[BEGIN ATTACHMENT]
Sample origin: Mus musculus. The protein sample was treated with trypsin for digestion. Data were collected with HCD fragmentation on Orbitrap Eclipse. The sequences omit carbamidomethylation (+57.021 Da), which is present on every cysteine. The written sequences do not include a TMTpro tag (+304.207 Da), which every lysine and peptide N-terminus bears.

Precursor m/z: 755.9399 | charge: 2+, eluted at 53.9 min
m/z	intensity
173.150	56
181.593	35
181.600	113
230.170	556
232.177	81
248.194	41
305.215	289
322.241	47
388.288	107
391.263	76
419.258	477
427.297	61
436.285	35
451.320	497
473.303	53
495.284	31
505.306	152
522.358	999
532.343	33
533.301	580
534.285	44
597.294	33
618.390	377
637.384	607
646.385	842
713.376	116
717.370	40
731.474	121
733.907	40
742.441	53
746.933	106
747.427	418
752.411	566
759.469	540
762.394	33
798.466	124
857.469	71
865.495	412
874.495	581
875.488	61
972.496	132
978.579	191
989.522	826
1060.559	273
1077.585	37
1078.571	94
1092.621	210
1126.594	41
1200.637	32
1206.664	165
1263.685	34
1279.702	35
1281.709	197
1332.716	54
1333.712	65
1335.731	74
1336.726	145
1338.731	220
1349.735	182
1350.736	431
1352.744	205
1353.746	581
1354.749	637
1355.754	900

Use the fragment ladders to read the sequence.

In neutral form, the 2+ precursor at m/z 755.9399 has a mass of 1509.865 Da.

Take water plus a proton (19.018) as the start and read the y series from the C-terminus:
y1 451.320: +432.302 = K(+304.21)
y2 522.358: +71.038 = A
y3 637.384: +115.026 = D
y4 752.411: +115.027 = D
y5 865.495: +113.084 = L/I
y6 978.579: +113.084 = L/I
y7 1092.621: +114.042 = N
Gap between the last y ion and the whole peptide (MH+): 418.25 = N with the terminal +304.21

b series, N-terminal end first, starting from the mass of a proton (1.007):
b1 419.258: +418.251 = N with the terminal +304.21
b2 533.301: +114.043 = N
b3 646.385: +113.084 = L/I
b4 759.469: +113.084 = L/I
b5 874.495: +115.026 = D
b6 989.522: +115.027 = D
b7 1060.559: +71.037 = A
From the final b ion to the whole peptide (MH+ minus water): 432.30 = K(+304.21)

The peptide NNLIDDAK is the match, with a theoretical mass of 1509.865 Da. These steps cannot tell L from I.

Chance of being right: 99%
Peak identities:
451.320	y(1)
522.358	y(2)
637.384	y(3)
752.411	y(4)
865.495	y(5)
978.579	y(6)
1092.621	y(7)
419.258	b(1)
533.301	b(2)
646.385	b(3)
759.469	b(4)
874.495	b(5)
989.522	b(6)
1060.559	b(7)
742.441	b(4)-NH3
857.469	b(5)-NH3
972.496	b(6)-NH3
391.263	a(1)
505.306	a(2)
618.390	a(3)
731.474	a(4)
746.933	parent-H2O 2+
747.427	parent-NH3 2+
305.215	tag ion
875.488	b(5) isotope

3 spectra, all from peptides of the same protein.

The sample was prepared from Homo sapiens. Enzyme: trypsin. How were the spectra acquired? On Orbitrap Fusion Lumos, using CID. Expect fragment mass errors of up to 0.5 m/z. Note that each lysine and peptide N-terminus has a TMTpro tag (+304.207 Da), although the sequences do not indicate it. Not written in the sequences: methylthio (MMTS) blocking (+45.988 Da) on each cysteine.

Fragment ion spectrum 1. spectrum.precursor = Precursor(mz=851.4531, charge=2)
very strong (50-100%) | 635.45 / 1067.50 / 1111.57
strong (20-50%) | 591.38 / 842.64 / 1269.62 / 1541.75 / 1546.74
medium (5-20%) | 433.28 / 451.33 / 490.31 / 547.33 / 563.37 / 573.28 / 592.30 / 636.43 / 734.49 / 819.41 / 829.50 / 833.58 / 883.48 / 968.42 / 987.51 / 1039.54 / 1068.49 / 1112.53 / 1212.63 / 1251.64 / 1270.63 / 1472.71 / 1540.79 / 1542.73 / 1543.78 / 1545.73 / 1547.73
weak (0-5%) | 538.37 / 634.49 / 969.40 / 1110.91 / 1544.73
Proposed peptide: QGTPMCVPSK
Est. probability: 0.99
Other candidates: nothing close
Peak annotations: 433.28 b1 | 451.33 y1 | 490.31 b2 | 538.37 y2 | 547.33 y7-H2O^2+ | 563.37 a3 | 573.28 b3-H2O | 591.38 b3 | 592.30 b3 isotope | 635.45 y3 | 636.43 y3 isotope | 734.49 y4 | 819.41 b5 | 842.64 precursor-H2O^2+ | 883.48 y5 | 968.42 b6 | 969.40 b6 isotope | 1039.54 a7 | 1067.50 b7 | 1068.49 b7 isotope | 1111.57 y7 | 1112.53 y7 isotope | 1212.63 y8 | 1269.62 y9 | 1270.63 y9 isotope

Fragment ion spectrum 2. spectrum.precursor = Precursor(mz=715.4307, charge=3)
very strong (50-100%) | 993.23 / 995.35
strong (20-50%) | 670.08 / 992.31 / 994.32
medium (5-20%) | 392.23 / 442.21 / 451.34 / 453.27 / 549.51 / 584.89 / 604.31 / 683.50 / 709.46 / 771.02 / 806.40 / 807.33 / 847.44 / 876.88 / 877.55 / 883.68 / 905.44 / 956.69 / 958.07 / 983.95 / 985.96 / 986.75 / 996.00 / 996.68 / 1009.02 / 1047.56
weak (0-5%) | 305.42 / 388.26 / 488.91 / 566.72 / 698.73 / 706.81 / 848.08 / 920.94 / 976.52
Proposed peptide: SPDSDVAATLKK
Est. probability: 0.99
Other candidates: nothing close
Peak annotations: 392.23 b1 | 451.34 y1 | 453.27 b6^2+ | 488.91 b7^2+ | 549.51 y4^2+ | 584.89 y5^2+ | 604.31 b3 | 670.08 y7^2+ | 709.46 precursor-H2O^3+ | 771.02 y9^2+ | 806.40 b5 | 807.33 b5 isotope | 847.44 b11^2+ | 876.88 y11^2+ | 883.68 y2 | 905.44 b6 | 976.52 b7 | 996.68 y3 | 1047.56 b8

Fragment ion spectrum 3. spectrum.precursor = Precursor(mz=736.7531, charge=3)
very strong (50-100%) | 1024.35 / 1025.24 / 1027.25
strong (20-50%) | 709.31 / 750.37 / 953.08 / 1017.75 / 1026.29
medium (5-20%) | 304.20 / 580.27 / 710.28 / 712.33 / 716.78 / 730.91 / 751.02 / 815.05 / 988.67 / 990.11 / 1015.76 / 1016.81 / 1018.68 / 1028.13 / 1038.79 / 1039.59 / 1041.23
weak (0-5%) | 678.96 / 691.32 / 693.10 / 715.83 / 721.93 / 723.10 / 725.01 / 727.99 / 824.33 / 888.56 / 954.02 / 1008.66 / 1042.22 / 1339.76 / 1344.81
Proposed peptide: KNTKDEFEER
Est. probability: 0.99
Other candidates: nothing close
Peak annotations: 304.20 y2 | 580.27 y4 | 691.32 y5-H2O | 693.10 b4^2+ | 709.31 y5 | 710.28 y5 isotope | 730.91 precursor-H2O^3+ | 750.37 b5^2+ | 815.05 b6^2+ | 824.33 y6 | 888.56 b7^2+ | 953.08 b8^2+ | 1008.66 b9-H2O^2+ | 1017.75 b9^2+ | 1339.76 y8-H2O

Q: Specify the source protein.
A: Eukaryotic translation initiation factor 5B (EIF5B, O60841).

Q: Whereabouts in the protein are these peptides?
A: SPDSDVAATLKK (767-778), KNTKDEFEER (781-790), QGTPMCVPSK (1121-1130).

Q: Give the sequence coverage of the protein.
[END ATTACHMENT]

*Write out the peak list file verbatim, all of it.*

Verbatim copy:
Sample origin: Mus musculus. The protein sample was treated with trypsin for digestion. Data were collected with HCD fragmentation on Orbitrap Eclipse. The sequences omit carbamidomethylation (+57.021 Da), which is present on every cysteine. The written sequences do not include a TMTpro tag (+304.207 Da), which every lysine and peptide N-terminus bears.

Precursor m/z: 755.9399 | charge: 2+, eluted at 53.9 min
m/z	intensity
173.150	56
181.593	35
181.600	113
230.170	556
232.177	81
248.194	41
305.215	289
322.241	47
388.288	107
391.263	76
419.258	477
427.297	61
436.285	35
451.320	497
473.303	53
495.284	31
505.306	152
522.358	999
532.343	33
533.301	580
534.285	44
597.294	33
618.390	377
637.384	607
646.385	842
713.376	116
717.370	40
731.474	121
733.907	40
742.441	53
746.933	106
747.427	418
752.411	566
759.469	540
762.394	33
798.466	124
857.469	71
865.495	412
874.495	581
875.488	61
972.496	132
978.579	191
989.522	826
1060.559	273
1077.585	37
1078.571	94
1092.621	210
1126.594	41
1200.637	32
1206.664	165
1263.685	34
1279.702	35
1281.709	197
1332.716	54
1333.712	65
1335.731	74
1336.726	145
1338.731	220
1349.735	182
1350.736	431
1352.744	205
1353.746	581
1354.749	637
1355.754	900

Use the fragment ladders to read the sequence.

In neutral form, the 2+ precursor at m/z 755.9399 has a mass of 1509.865 Da.

Take water plus a proton (19.018) as the start and read the y series from the C-terminus:
y1 451.320: +432.302 = K(+304.21)
y2 522.358: +71.038 = A
y3 637.384: +115.026 = D
y4 752.411: +115.027 = D
y5 865.495: +113.084 = L/I
y6 978.579: +113.084 = L/I
y7 1092.621: +114.042 = N
Gap between the last y ion and the whole peptide (MH+): 418.25 = N with the terminal +304.21

b series, N-terminal end first, starting from the mass of a proton (1.007):
b1 419.258: +418.251 = N with the terminal +304.21
b2 533.301: +114.043 = N
b3 646.385: +113.084 = L/I
b4 759.469: +113.084 = L/I
b5 874.495: +115.026 = D
b6 989.522: +115.027 = D
b7 1060.559: +71.037 = A
From the final b ion to the whole peptide (MH+ minus water): 432.30 = K(+304.21)

The peptide NNLIDDAK is the match, with a theoretical mass of 1509.865 Da. These steps cannot tell L from I.

Chance of being right: 99%
Peak identities:
451.320	y(1)
522.358	y(2)
637.384	y(3)
752.411	y(4)
865.495	y(5)
978.579	y(6)
1092.621	y(7)
419.258	b(1)
533.301	b(2)
646.385	b(3)
759.469	b(4)
874.495	b(5)
989.522	b(6)
1060.559	b(7)
742.441	b(4)-NH3
857.469	b(5)-NH3
972.496	b(6)-NH3
391.263	a(1)
505.306	a(2)
618.390	a(3)
731.474	a(4)
746.933	parent-H2O 2+
747.427	parent-NH3 2+
305.215	tag ion
875.488	b(5) isotope

3 spectra, all from peptides of the same protein.

The sample was prepared from Homo sapiens. Enzyme: trypsin. How were the spectra acquired? On Orbitrap Fusion Lumos, using CID. Expect fragment mass errors of up to 0.5 m/z. Note that each lysine and peptide N-terminus has a TMTpro tag (+304.207 Da), although the sequences do not indicate it. Not written in the sequences: methylthio (MMTS) blocking (+45.988 Da) on each cysteine.

Fragment ion spectrum 1. spectrum.precursor = Precursor(mz=851.4531, charge=2)
very strong (50-100%) | 635.45 / 1067.50 / 1111.57
strong (20-50%) | 591.38 / 842.64 / 1269.62 / 1541.75 / 1546.74
medium (5-20%) | 433.28 / 451.33 / 490.31 / 547.33 / 563.37 / 573.28 / 592.30 / 636.43 / 734.49 / 819.41 / 829.50 / 833.58 / 883.48 / 968.42 / 987.51 / 1039.54 / 1068.49 / 1112.53 / 1212.63 / 1251.64 / 1270.63 / 1472.71 / 1540.79 / 1542.73 / 1543.78 / 1545.73 / 1547.73
weak (0-5%) | 538.37 / 634.49 / 969.40 / 1110.91 / 1544.73
Proposed peptide: QGTPMCVPSK
Est. probability: 0.99
Other candidates: nothing close
Peak annotations: 433.28 b1 | 451.33 y1 | 490.31 b2 | 538.37 y2 | 547.33 y7-H2O^2+ | 563.37 a3 | 573.28 b3-H2O | 591.38 b3 | 592.30 b3 isotope | 635.45 y3 | 636.43 y3 isotope | 734.49 y4 | 819.41 b5 | 842.64 precursor-H2O^2+ | 883.48 y5 | 968.42 b6 | 969.40 b6 isotope | 1039.54 a7 | 1067.50 b7 | 1068.49 b7 isotope | 1111.57 y7 | 1112.53 y7 isotope | 1212.63 y8 | 1269.62 y9 | 1270.63 y9 isotope

Fragment ion spectrum 2. spectrum.precursor = Precursor(mz=715.4307, charge=3)
very strong (50-100%) | 993.23 / 995.35
strong (20-50%) | 670.08 / 992.31 / 994.32
medium (5-20%) | 392.23 / 442.21 / 451.34 / 453.27 / 549.51 / 584.89 / 604.31 / 683.50 / 709.46 / 771.02 / 806.40 / 807.33 / 847.44 / 876.88 / 877.55 / 883.68 / 905.44 / 956.69 / 958.07 / 983.95 / 985.96 / 986.75 / 996.00 / 996.68 / 1009.02 / 1047.56
weak (0-5%) | 305.42 / 388.26 / 488.91 / 566.72 / 698.73 / 706.81 / 848.08 / 920.94 / 976.52
Proposed peptide: SPDSDVAATLKK
Est. probability: 0.99
Other candidates: nothing close
Peak annotations: 392.23 b1 | 451.34 y1 | 453.27 b6^2+ | 488.91 b7^2+ | 549.51 y4^2+ | 584.89 y5^2+ | 604.31 b3 | 670.08 y7^2+ | 709.46 precursor-H2O^3+ | 771.02 y9^2+ | 806.40 b5 | 807.33 b5 isotope | 847.44 b11^2+ | 876.88 y11^2+ | 883.68 y2 | 905.44 b6 | 976.52 b7 | 996.68 y3 | 1047.56 b8

Fragment ion spectrum 3. spectrum.precursor = Precursor(mz=736.7531, charge=3)
very strong (50-100%) | 1024.35 / 1025.24 / 1027.25
strong (20-50%) | 709.31 / 750.37 / 953.08 / 1017.75 / 1026.29
medium (5-20%) | 304.20 / 580.27 / 710.28 / 712.33 / 716.78 / 730.91 / 751.02 / 815.05 / 988.67 / 990.11 / 1015.76 / 1016.81 / 1018.68 / 1028.13 / 1038.79 / 1039.59 / 1041.23
weak (0-5%) | 678.96 / 691.32 / 693.10 / 715.83 / 721.93 / 723.10 / 725.01 / 727.99 / 824.33 / 888.56 / 954.02 / 1008.66 / 1042.22 / 1339.76 / 1344.81
Proposed peptide: KNTKDEFEER
Est. probability: 0.99
Other candidates: nothing close
Peak annotations: 304.20 y2 | 580.27 y4 | 691.32 y5-H2O | 693.10 b4^2+ | 709.31 y5 | 710.28 y5 isotope | 730.91 precursor-H2O^3+ | 750.37 b5^2+ | 815.05 b6^2+ | 824.33 y6 | 888.56 b7^2+ | 953.08 b8^2+ | 1008.66 b9-H2O^2+ | 1017.75 b9^2+ | 1339.76 y8-H2O

Q: Specify the source protein.
A: Eukaryotic translation initiation factor 5B (EIF5B, O60841).

Q: Whereabouts in the protein are these peptides?
A: SPDSDVAATLKK (767-778), KNTKDEFEER (781-790), QGTPMCVPSK (1121-1130).

Q: Give the sequence coverage of the protein.